In a world of database integration and federation, attribution can easily cascade into a burden for scientists if a category error is made. Would a scientist need to attribute 40,000 data depositors in the event of a query across 40,000 data sets? How does this relate to the evolved norms of citation within a discipline, and does the attribution requirement indeed conflict with accepted norms in some disciplines? Indeed, failing to give attribution to all 40,000 sources could be the basis for a copyright infringement suit at worst, and at best, imposes a significant transaction cost on the scientist using the data.

It is this pragmatism, rooted in how science actually works, that makes the current protocol particularly important: it might actually be useful. It's also significant that it plugs in to previously existing work in related fields. For example, as the accompanying blog post explains:

We are also pleased to announce that the Open Knowledge Foundation has certified the Protocol as conforming to the Open Knowledge Definition. We think it’s important to avoid legal fragmentation at the early stages, and that one way to avoid that fragmentation is to work with the existing thought leaders like the OKF.

Moreover, the protocol has already been applied in drawing up another important text, the Open Data Commons Public Domain Dedication & Licence:

The Open Data Commons Public Domain Dedication & Licence is a document intended to allow you to freely share, modify, and use this work for any purpose and without any restrictions. This licence is intended for use on databases or their contents (”data”), either together or individually.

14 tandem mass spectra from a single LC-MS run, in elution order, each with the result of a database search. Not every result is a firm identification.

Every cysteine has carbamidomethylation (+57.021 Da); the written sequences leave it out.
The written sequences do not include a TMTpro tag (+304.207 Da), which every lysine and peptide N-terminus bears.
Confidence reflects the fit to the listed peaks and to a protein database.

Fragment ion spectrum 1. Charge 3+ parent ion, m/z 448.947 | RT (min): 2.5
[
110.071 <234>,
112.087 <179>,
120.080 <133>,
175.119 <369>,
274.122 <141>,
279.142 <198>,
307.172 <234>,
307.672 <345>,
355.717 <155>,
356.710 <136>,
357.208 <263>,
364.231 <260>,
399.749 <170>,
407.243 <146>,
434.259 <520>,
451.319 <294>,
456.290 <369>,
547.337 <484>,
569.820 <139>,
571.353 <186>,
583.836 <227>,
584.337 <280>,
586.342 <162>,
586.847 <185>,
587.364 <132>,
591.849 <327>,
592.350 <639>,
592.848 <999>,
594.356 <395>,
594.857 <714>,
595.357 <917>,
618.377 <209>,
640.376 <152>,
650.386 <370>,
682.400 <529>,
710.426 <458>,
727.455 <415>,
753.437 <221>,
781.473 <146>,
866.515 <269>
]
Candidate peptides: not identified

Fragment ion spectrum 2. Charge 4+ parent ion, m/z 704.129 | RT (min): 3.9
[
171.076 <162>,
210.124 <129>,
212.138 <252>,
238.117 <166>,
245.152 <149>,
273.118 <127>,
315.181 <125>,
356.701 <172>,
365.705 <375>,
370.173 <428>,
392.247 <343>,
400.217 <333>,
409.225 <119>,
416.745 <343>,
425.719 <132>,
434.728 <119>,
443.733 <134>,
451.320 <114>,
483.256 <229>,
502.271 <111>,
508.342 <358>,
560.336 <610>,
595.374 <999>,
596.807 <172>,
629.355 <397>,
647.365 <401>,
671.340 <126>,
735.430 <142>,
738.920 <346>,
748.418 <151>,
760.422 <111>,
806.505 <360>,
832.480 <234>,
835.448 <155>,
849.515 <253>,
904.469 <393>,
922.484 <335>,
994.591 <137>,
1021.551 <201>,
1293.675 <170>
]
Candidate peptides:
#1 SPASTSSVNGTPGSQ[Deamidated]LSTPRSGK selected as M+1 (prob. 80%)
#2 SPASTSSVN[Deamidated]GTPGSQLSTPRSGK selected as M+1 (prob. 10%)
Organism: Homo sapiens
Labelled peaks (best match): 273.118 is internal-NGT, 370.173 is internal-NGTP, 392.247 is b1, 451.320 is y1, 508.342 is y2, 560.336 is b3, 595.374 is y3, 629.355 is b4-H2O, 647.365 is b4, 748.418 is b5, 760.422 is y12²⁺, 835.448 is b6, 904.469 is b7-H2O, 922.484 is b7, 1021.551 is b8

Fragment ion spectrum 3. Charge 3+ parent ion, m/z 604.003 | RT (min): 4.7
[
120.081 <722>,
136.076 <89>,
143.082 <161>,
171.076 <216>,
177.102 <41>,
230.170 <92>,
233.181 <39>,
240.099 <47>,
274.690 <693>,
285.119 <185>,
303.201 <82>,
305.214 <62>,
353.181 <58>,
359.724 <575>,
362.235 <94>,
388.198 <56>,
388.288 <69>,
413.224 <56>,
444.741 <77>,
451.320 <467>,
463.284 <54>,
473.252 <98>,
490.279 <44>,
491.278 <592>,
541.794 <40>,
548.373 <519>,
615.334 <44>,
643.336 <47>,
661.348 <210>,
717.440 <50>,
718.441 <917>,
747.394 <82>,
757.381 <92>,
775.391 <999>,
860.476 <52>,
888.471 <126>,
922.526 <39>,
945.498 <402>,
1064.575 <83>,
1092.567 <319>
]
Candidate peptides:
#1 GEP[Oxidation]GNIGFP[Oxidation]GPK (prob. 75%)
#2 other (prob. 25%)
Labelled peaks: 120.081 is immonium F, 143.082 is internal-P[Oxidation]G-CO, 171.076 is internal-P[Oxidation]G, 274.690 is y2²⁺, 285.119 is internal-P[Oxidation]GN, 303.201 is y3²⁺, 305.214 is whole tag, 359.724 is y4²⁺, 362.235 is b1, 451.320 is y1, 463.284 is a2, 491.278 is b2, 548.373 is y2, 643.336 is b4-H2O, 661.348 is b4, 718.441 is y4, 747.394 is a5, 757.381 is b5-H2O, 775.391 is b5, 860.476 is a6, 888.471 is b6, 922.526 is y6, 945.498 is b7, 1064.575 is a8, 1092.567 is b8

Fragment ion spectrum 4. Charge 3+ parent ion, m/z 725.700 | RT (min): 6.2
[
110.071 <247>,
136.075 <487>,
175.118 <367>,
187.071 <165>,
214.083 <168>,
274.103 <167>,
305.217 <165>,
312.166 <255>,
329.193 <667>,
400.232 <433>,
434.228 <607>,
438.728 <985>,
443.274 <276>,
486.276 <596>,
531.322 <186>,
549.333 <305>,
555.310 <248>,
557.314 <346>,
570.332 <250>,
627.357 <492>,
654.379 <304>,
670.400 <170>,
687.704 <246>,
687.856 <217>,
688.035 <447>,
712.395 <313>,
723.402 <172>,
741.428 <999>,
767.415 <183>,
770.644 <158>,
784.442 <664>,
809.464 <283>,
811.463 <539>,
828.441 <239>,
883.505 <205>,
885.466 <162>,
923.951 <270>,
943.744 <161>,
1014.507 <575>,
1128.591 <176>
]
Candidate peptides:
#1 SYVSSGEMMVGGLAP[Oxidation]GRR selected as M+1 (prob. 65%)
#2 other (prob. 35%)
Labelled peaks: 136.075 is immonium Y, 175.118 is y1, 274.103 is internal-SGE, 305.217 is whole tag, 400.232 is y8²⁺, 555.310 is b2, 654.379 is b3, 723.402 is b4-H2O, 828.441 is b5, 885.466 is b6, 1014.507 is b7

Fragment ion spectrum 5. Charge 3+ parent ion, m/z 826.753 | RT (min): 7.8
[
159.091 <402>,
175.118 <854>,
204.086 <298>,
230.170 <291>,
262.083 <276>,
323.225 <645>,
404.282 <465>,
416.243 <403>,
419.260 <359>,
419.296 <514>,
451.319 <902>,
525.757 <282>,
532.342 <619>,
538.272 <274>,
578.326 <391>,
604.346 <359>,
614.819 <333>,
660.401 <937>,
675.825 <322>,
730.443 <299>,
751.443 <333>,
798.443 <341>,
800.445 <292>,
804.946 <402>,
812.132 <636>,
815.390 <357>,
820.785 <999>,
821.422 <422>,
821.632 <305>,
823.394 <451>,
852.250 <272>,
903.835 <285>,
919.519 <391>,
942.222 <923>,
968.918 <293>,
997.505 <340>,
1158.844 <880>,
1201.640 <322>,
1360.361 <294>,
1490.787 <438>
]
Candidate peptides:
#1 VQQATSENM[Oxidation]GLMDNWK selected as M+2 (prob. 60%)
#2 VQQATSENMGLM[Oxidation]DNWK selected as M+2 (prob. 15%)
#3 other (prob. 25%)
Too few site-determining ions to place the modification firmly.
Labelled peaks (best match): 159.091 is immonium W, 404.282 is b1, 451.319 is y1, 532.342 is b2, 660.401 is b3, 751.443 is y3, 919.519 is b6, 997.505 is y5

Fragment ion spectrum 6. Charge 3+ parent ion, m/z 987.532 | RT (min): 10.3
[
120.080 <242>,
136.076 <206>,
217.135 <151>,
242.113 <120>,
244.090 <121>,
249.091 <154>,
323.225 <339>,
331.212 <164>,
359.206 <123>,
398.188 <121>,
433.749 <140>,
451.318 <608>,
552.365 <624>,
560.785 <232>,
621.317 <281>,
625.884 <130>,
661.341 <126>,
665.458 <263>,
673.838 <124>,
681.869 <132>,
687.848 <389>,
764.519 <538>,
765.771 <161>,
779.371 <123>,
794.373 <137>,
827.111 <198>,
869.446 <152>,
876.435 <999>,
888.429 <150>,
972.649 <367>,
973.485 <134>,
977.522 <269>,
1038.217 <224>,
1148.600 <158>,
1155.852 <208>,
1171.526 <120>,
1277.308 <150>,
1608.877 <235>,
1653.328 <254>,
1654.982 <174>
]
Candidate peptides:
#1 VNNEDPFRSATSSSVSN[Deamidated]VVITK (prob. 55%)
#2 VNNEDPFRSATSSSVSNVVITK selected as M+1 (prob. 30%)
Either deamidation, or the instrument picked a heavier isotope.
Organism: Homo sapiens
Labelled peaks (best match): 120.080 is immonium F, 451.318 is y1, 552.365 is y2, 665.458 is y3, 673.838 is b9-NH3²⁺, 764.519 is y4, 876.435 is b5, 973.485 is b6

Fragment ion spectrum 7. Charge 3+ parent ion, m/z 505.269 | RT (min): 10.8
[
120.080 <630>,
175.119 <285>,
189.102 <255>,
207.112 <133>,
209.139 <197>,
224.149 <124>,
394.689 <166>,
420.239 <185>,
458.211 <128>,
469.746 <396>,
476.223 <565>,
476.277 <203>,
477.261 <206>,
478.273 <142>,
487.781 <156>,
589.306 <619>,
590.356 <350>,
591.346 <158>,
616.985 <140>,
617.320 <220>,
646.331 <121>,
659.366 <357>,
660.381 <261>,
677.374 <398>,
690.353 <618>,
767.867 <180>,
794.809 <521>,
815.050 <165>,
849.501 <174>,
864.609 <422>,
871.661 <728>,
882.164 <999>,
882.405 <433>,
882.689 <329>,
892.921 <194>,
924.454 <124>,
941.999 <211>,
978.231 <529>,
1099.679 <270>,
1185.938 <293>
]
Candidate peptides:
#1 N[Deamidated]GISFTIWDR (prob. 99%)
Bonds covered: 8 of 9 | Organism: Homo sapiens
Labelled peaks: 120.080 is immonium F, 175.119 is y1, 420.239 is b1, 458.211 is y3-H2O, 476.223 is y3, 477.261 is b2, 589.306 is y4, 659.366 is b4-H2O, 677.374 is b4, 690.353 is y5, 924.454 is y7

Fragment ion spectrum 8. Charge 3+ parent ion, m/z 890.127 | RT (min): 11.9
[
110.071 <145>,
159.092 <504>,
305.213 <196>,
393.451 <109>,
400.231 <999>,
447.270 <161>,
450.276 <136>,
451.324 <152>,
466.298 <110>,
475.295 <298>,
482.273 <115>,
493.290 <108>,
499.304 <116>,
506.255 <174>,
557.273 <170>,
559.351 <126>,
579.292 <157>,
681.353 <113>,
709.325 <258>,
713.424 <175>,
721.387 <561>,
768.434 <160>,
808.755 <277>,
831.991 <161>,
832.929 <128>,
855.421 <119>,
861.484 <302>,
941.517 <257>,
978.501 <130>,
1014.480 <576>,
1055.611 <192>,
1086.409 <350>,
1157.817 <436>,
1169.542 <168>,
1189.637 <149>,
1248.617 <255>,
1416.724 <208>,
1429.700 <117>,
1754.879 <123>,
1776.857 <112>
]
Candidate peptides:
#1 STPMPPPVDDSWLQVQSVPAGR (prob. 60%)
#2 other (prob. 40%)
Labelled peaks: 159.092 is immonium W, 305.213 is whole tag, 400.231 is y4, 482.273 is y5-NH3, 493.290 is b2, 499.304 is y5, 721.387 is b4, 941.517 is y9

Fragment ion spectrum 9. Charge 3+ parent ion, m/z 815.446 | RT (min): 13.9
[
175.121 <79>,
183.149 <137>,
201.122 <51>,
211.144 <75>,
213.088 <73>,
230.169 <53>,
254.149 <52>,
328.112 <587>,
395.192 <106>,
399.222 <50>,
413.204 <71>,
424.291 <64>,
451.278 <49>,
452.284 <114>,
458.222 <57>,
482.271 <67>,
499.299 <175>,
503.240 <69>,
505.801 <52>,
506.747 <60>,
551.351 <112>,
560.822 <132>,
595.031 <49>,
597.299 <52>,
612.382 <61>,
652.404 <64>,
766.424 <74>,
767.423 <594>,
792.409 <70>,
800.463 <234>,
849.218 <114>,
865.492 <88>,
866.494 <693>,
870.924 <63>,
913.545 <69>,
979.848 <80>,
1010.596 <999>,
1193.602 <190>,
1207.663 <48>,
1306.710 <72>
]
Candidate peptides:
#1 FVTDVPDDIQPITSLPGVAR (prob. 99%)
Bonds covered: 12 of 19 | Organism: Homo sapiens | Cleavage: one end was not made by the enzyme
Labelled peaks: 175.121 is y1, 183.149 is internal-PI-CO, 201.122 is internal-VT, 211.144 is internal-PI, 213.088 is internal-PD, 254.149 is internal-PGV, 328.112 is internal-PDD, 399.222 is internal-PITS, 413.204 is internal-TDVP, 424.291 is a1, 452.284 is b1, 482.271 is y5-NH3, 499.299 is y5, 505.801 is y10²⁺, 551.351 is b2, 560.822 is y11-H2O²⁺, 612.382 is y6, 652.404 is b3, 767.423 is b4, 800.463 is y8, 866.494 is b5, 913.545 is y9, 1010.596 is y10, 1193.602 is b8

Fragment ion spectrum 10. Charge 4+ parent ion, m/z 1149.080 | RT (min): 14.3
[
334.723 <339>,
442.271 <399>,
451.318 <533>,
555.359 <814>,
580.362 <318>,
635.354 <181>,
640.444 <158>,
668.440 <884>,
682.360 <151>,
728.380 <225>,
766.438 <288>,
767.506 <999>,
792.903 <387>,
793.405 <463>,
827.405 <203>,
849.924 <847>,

Many databases are covered by copyright. Some jurisdictions, mainly in Europe, have specific special rights that cover databases called the “sui generis” database right. Both of these sets of rights, as well as other legal rights used to protect databases and data, can create uncertainty or practical difficulty for those wishing to share databases and their underlying data but retain a limited amount of rights under a “some rights reserved” approach to licensing. As a result, this waiver and licence tries to the fullest extent possible to eliminate or fully license any rights that cover this database and data.

Again, however dry and legalistic this stuff may seem it's not: we're talking about the rigorous foundations of new kinds of sharing - and we all know how important and powerful that can be.

Update: John Wilbanks has pointed me to his post about the winnowing process that led to this protocol - fascinating stuff.

No comments: